After making the cut in 2015, Tiger Woods mashed the eject button harder than I used to in middle school when I got caught playing Backyard Baseball on the family computer instead of doing homework. Watch at your own risk.
Friday nights in Columbus may have gotten a bit wild for Tiger in the recent past–his back-nine 44 on Saturday at the 2013 Memorial (when he was the defending champion) was the worst 9-hole score of his career to that point.
In happier news, Tiger’s back-nine birdie barrage on Sunday in 2012 brought him his 73rd PGA Tour win, tying him with Jack Nicklaus for second all time.
In 2001, Tiger Woods (expect anything different) did something that no one had done in 21 years, and won a PGA Tour event three years running. His threepeat spanned two millennia and included a righteous fist-pump in ’01, visible at 3:10 above.
Left short-sided in a steep greenside bunker on the 72nd hole in 1993, Paul Azinger took out his beach shovel and scooped a miraculous effort that just cleared the lip and trundled down the slope and into the hole for a closing birdie, and a one-shot win. Highlights start at 2:04 above.
Topping the Champ
In 1991, a young Kenny Perry (with a dreadfully well-matched shirt stripe and pant situation) got his first PGA Tour victory with a playoff W over reigning U.S. Open champion Hale Irwin. Highlights start at 1:20 above.
Home Course Advantage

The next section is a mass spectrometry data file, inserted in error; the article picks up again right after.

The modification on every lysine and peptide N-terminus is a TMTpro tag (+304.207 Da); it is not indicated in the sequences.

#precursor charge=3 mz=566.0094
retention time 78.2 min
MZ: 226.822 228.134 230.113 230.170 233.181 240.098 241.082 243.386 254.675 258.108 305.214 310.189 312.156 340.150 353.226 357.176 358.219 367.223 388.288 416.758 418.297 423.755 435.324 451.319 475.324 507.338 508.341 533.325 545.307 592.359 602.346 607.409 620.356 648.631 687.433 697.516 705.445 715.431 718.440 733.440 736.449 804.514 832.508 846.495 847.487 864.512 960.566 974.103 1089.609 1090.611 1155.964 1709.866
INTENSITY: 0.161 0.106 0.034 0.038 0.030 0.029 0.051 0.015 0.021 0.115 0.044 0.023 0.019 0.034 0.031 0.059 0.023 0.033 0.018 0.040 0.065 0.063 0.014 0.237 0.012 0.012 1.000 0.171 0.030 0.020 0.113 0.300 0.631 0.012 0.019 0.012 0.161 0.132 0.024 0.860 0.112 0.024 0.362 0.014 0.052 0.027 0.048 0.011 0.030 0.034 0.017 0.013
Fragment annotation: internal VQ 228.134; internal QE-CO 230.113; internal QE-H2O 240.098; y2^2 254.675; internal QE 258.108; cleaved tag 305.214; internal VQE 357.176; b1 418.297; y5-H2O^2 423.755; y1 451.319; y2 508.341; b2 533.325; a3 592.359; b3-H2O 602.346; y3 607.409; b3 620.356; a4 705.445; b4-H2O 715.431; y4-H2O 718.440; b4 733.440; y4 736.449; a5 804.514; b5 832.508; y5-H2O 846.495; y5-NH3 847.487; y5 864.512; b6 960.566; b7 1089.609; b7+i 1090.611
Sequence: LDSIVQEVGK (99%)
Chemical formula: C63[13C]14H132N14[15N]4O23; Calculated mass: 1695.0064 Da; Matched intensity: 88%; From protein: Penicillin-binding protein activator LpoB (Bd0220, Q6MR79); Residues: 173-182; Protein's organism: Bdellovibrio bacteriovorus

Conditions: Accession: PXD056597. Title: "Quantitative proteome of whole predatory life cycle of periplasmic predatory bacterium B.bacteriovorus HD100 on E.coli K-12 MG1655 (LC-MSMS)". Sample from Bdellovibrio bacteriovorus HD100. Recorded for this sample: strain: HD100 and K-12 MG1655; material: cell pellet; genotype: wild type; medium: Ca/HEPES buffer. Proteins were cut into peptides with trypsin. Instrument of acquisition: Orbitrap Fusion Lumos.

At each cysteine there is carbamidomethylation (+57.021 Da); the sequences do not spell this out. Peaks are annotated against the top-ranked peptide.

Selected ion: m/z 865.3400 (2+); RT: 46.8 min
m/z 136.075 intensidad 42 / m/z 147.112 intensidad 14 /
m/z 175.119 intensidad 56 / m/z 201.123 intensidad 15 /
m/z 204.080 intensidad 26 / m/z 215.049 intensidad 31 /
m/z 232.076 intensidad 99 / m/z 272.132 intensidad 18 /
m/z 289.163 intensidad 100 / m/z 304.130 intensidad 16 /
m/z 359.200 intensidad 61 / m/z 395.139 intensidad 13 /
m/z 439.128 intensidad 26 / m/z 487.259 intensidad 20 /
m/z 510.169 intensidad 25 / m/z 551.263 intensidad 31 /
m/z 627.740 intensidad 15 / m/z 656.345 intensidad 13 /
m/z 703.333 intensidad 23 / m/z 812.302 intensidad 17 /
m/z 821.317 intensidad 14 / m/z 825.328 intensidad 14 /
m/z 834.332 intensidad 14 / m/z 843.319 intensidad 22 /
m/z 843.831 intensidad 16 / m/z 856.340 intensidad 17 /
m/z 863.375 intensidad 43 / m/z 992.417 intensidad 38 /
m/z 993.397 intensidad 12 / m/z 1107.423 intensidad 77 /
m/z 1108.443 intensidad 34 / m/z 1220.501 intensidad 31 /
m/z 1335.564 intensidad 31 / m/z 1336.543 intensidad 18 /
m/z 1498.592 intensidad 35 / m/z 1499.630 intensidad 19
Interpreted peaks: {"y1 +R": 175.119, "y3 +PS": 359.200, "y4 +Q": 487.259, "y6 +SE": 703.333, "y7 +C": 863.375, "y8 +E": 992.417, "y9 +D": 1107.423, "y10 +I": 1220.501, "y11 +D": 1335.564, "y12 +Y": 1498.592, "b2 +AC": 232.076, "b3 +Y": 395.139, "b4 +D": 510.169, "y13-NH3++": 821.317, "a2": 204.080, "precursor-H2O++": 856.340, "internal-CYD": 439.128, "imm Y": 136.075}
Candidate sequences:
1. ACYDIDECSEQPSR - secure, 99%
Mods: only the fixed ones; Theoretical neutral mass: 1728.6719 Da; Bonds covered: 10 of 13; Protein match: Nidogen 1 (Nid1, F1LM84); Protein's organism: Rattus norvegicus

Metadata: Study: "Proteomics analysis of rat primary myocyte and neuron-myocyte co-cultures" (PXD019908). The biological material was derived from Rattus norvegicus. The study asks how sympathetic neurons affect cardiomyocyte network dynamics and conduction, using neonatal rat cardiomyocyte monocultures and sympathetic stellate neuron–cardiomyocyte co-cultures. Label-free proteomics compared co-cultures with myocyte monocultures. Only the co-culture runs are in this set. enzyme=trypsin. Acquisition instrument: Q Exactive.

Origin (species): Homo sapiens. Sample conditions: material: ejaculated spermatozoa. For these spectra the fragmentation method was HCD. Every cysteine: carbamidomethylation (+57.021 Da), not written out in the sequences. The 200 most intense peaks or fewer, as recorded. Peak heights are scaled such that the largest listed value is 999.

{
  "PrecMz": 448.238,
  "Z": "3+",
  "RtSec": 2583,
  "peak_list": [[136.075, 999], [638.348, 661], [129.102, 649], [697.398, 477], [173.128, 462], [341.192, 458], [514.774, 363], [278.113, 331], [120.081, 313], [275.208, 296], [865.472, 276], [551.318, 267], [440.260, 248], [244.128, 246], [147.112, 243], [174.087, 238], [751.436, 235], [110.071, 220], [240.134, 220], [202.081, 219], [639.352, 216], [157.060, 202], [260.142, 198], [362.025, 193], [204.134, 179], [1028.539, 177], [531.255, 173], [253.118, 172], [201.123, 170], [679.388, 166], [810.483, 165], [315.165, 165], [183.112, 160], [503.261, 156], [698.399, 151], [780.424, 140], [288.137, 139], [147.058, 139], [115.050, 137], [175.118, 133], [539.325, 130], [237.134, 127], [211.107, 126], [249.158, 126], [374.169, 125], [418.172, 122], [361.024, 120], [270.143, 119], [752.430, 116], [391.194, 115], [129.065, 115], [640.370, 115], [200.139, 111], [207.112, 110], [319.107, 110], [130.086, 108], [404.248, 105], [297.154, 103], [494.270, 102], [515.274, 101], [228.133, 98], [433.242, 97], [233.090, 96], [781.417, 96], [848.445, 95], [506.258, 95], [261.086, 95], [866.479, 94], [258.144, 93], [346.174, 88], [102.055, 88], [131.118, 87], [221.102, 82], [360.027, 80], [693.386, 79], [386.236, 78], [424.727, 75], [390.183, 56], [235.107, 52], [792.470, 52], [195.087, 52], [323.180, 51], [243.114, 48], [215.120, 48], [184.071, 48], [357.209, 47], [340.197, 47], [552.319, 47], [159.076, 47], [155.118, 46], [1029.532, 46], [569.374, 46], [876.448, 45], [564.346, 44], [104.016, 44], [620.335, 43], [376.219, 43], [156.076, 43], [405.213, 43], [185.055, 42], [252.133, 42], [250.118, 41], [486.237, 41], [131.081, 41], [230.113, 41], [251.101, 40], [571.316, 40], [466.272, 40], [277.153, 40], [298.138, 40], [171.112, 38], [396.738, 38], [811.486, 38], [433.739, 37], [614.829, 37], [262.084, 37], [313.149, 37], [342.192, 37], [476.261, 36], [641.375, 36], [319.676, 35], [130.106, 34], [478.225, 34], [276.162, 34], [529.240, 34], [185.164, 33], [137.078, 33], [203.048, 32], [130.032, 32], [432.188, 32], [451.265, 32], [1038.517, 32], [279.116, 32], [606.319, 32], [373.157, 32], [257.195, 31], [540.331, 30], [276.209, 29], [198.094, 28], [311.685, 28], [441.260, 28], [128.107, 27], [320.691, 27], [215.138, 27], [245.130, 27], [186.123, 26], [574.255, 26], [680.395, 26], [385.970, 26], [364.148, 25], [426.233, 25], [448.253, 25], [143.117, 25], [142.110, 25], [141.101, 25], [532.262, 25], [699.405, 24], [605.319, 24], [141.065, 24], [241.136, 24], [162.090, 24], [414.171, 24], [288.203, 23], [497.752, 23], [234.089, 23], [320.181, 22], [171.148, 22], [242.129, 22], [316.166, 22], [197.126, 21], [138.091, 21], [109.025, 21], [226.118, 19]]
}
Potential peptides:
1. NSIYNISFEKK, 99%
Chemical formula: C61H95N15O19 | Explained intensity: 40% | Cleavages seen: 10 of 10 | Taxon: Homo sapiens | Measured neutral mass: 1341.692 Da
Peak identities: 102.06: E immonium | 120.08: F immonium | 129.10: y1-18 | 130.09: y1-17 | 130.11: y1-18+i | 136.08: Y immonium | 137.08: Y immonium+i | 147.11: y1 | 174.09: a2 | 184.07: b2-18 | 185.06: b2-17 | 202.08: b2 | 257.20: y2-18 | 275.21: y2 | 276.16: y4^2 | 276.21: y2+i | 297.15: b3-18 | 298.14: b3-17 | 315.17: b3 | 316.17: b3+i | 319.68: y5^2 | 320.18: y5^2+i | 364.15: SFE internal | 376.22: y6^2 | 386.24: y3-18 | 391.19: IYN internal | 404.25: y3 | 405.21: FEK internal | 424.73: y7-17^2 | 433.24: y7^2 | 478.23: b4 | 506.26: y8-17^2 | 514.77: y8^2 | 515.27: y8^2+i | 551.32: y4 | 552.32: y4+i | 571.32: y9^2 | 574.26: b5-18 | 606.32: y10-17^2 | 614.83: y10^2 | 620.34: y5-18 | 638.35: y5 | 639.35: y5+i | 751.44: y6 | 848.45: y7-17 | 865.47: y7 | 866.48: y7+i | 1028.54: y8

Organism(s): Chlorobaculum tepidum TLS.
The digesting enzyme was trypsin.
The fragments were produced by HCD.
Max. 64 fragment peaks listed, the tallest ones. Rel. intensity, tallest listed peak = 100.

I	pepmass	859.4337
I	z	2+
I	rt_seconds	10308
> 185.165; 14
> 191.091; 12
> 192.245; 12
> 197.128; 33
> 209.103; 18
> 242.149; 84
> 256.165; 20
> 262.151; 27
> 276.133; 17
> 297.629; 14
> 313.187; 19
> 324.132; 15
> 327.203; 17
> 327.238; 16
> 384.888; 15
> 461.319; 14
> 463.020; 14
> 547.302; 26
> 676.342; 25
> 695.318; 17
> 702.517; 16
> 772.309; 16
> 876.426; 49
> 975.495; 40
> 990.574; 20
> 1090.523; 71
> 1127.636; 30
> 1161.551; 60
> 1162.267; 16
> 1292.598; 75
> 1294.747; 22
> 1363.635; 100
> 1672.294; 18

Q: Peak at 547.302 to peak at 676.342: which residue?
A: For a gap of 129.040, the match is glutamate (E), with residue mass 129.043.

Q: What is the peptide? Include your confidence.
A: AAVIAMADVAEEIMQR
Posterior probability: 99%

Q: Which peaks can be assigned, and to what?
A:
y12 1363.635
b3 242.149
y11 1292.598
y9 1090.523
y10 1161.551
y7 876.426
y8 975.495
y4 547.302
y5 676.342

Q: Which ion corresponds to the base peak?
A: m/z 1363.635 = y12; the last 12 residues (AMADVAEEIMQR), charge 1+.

In 1977, Jack Nicklaus took the title in his second spin at the Memorial, but bad weather forced the tournament to a Monday finish. Nicklaus held on for the win, one that he called the most rewarding victory he’d had to that point in his career. Seven years later, he held on in a playoff over Andy Bean to become the event’s first two-time winner. It would be his second to last PGA Tour win, with the last one coming two years later in Augusta.
Odds and Ends
- Seriously, read this. It’s great.
- Though he was a bit before my time, I’m diving into multiple Frank Deford pieces after hearing about his passing. This short one, on the occasion of his leaving Sports Illustrated, is worth your time.
- There’s a lot of Tiger talk in this piece, because the man has dominated professional golf for the past two decades. On the DUI front, there isn’t much to say beyond hoping he doesn’t make this a habit. It’s a good time to dust off Wright Thompson’s seminal Tiger Woods profile from last year.
- The Milwaukee Journal-Sentinel just finished their six-part Erin Hills deep dive, and it was tremendous. Part 6 is here, and all the links to the others are at the bottom. It’s like a 30 for 30 in written form, with drama, intrigue, bankruptcy, and murder. Really.